Long-term food storage items
My parents recently got my family a subscription to BHM, and lent us their book of Emergency Preparedness and Survival Guide. Where we live everyone has a garden to help make it through the winter, but we are looking into longer term storage items after reading that book. Do you have a list or chart that tells exactly how long foods are good for that includes frozen, canned, home canned, and dried goods? We would appreciate anyone who can help us with that. Thank you for all your time and effort in helping people become self-reliant.
Bryson City, North Carolina
There are charts to this effect, but they are just general guidelines. Storage time depends a lot on several factors; how the food is packaged, how it’s stored (the freezer keeps food tasty for much less time than does canning or dehydrating) and the storage conditions. Generally, I look on the freezer as a temporary food storage, with canning providing nearly “forever” storage and dehydrated food falling in-between (generally 5 years or more). Frozen food will only stay good, in most cases, for a few months to a year before it becomes freezer burned and nearly inedible. AND if the power goes out, you’re in a position to lose all your food if it stays out for a lengthy time. — Jackie
Making jam with Jello instead of pectin
Thank you for all the great advice and recipes you share. My question is about making jam with Jello, in place of the traditional commercial pectin. I’ve seen recipes for this that always are for jam to be refrigerated, not processed. In a couple of your columns you have advised people to add a tablespoon or two of powdered Jello to a jar of “runny” jam to thicken it, and then refrigerate it. Why can’t jam made with Jello be water bath processed for longer shelf life?
Wentworth, New Hampshire
It can. I have several recipes which use Jello instead of pectin. You do need to have recipes using Jello as you can’t just exchange Jello for pectin. My friend, Jeri, just gave me a recipe for a great cherry-rhubarb jam that uses Jello and cherry pie filling. She says it’s the best jam they’ve ever eaten and she cans a lot.. So I HAVE to try it! — Jackie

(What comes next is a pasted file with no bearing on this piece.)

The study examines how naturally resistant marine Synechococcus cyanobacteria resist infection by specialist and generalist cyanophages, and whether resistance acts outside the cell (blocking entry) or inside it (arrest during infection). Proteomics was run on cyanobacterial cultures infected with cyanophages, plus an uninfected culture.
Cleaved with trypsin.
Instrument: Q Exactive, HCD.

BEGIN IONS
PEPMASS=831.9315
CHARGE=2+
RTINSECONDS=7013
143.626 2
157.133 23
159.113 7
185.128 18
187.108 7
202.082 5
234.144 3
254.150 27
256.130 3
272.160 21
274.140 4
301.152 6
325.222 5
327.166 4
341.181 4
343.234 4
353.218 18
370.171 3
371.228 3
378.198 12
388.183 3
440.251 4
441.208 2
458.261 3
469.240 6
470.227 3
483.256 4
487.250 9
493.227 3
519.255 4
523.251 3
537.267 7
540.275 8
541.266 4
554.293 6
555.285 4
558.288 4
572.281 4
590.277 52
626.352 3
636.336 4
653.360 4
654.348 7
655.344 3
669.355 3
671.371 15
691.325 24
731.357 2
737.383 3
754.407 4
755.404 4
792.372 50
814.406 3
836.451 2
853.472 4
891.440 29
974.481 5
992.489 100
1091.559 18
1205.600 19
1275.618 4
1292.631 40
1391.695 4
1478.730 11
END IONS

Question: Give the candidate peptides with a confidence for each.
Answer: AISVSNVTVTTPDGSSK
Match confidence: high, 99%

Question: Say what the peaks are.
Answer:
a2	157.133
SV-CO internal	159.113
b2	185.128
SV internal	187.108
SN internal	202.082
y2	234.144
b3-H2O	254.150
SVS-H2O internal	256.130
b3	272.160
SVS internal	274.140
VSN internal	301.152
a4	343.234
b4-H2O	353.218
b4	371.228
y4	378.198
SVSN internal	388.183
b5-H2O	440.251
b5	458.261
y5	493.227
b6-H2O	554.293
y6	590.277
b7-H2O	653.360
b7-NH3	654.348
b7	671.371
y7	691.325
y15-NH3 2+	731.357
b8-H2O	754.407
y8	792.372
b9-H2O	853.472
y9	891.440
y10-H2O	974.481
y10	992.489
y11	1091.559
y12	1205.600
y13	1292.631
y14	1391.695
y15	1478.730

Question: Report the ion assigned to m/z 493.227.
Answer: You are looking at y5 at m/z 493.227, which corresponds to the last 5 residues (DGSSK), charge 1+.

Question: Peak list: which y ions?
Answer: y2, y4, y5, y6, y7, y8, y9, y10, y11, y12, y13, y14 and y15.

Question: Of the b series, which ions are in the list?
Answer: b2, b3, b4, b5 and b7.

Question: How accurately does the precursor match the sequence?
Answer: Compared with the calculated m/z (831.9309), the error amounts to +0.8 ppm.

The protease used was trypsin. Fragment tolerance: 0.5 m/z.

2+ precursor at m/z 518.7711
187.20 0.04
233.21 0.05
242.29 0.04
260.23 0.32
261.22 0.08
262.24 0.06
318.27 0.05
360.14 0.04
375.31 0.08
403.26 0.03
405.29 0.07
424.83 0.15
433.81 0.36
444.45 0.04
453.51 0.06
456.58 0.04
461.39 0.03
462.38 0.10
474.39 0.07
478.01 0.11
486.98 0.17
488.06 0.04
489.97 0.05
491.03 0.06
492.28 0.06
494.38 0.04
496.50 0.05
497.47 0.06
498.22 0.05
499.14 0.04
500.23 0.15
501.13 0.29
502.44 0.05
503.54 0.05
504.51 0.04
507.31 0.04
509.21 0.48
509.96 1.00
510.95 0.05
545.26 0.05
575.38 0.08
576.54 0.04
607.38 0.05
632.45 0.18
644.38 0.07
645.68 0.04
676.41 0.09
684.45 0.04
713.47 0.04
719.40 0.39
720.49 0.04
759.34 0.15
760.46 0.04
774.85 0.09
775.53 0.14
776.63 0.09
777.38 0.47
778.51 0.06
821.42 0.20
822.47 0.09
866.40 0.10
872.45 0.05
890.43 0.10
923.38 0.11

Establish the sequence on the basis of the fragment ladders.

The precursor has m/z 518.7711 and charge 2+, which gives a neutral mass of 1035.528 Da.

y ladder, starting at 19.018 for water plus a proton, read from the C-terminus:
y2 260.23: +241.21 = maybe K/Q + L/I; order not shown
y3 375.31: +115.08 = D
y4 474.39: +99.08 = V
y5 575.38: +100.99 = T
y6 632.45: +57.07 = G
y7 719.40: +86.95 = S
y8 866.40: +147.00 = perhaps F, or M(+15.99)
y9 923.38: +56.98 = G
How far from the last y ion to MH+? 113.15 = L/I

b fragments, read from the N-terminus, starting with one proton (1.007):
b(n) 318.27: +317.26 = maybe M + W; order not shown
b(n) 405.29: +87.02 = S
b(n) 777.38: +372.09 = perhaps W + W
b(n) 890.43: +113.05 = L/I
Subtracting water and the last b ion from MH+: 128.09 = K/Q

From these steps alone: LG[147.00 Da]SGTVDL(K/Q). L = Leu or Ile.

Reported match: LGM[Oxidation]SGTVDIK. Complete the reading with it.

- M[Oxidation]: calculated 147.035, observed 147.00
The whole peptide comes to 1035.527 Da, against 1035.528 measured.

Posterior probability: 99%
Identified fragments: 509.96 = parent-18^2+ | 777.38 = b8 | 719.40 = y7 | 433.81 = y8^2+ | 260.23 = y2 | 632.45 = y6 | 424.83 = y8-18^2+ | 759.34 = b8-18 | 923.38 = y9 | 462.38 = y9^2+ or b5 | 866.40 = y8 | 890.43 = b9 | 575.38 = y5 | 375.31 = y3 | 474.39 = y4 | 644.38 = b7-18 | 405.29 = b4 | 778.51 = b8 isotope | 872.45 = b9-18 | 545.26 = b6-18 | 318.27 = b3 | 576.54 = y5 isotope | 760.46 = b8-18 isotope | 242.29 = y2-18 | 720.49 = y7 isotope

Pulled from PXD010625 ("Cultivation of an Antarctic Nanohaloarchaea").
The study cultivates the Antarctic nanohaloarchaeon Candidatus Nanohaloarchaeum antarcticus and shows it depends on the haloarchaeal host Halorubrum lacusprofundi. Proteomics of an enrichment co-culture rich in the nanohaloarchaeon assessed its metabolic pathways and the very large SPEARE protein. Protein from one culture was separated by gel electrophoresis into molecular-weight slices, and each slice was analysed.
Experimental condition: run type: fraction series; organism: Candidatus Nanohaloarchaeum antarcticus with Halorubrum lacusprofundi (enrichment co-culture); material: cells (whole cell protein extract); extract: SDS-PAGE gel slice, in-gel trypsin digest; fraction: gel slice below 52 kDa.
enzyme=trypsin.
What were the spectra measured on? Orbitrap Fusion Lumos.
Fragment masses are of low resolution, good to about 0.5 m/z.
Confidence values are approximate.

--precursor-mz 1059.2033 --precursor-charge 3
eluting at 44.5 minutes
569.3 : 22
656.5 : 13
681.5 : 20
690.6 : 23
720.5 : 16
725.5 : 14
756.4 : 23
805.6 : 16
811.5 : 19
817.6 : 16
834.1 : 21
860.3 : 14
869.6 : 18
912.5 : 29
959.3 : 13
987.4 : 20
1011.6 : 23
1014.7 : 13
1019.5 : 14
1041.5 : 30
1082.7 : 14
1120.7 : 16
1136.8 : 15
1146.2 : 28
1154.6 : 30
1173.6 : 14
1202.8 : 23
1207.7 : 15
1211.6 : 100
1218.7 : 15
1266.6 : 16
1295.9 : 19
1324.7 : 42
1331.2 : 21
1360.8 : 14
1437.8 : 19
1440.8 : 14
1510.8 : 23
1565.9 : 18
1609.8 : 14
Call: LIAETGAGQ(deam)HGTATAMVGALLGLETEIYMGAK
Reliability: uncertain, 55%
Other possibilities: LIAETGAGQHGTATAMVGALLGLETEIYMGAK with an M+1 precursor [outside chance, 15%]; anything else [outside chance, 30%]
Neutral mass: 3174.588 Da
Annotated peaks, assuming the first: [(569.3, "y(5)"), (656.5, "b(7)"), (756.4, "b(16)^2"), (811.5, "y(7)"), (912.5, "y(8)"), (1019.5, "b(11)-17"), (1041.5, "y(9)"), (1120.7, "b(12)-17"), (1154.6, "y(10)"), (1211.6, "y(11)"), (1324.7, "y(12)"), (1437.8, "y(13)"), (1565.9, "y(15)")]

I moved on my dad’s farm after his passing 3 years ago and have been trying to remember things as a kid, and living in the city for many years has not helped. I have planted a garden; I have a great love for beet pickles. Do you have a recipe for these? Can you cold pack them or do you need to use a pressure canner, which I do not have. I am trying to fix things up, buildings house etc.I live on my own and am on a very tight budget.Your items have helped me alot. I just wish I could build things like you do. How in the world have you learned all of these things? You are a great inspiration.
Beet pickles are very easy to make and great tasting, too. Here’s a simple recipe:
24 small beets
2 cups sugar
2 sticks cinnamon
1 Tbsp. whole allspice
1 1/2 tsp. salt
3 1/2 cups vinegar
1 1/2 cups water
Cut tops off beets; leave 2 inches of stems and roots. Cook beets, remove stems and roots and peel. Combine all ingredients but for beets in a large saucepan. Bring pickling mixture to a boil. Simmer 15 minutes under a low heat. Remove cinnamon sticks. Pack beets into hot jars, leaving 1/4-inch of headspace. Ladle hot pickling liquid over beets, leaving 1/4-inch of headspace. Remove air bubbles. Wipe rim of jar clean and place hot, previously simmered lid on jar and screw down ring firmly tight. Process pints for 30 minutes in a boiling water bath canner. (If you live at an altitude above 1,000 feet, consult a canning book for directions on increasing your processing time to suit your altitude, if necessary.)
How did I learn to build? My dad showed me a lot when I was young, and I’ve read a lot since then. AND I just build to the best of my ability. As with anything, the more you do, the better you get at it. Grab a hammer, level, saw, and square and you’ll soon be building stuff too! — Jackie
Flavoring canned turkey
My husband and I are approaching the self-reliant way of life; currently we are property hunting. My question is about canning meat. I canned turkey last year and it was yummy but I would like a recipe and how-to instructions for flavoring the meat with marinade, gravy, spices, and even stews all for pressure canning.
North Rose, New York
There are no special recipes for seasoning meats to can. Do what you’d do when you plan on roasting/cooking your meat. Go a little lighter on the seasonings, though, as sometimes during prolonged storage, spices get stronger flavored. You can always add more; you can’t take it away later on! Don’t use a thicker gravy; it can prevent adequate heat penetration to the center of the jar during processing. Instead, use a barely thickened gravy or better yet, a broth. You’ll find all your meats can up very nicely.
Good luck in finding your dream property! — Jackie